– Can I be a better putter this season? I’m so desperate to play golf that I ordered a 9 foot long putting green a few weeks ago and have putted a couple of times. I’m not sure how much I can really improve my ball-striking this time of the year, but working on my putting stroke can’t (edit here) hurt.

– On the topic of putting, I must admit that I’ve played around with the belly putter at some of the golf stores I’ve visited. I will admit that my thoughts on the long/belly putter has probably changed in the past year after watching dude after dude on tour win with the thing. I used to think it was a sign of desperation, something you go to only when you have exhausted all other options. Now I’m not so sure. It seems like there are more and more decent to good putters moving in that direction. Now it is pretty clear that I haven’t spent enough time to know a whole lot, but I’m not sure the belly is the answer for me. I can hit several good ones in a row, but then I will roll a couple that have no chance of sniffing the hole. And I think it would take a lot of work to really get comfortable with it.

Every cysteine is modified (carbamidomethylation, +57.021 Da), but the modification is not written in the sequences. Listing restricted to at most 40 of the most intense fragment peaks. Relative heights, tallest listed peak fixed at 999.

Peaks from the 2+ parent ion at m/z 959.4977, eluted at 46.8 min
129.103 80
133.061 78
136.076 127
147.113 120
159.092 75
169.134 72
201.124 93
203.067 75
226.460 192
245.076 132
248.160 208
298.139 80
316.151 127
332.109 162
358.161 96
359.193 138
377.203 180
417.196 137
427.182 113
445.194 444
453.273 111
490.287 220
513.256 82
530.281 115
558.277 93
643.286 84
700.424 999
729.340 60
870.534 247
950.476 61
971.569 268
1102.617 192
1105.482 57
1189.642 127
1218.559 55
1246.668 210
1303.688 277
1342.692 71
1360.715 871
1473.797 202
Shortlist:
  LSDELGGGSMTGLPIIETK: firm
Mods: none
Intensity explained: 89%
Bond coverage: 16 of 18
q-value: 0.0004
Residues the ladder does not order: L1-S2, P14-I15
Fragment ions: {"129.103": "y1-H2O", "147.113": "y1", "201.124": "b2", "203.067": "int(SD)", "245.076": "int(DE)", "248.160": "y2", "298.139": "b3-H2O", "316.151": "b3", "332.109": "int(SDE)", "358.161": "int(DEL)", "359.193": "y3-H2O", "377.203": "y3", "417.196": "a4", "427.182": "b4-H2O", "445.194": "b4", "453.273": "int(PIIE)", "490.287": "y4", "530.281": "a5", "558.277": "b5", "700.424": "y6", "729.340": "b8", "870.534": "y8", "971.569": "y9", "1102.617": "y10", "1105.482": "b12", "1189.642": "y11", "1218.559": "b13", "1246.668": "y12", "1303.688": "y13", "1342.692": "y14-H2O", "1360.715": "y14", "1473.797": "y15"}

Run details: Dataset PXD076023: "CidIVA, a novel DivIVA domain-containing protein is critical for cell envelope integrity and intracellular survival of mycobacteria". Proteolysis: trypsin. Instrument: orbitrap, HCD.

– I guess here’s a question for a couple of my blog readers who work as golf course supers: When do you think we are going to see golf courses open here? Obviously some of that hinges on how much snow we get in the next month, but I can’t imagine there is that much frost in the ground and I would think that the dry fall and lack of snow for much of this winter means that the time required to dry out courses will be be shorter. Am I off base? Two years ago, pretty much everything was open in late March. Could that be the case again? Could we have an even earlier open?

– As has been well documented on here, I’m a big fan of True Linkswear shoes. A couple of updates there. First, last year’s models can be found on eBay for around $80. In addition, the Golfsmith in Minnetonka has some of the new True PHX shoe in stock. – As you know, I’m all about saving my readers money. So I’ll pass along this nugget. Golfsmith is now regripping clubs for free if you buy grips from them. They want a week to do it, but I wanted pass that along.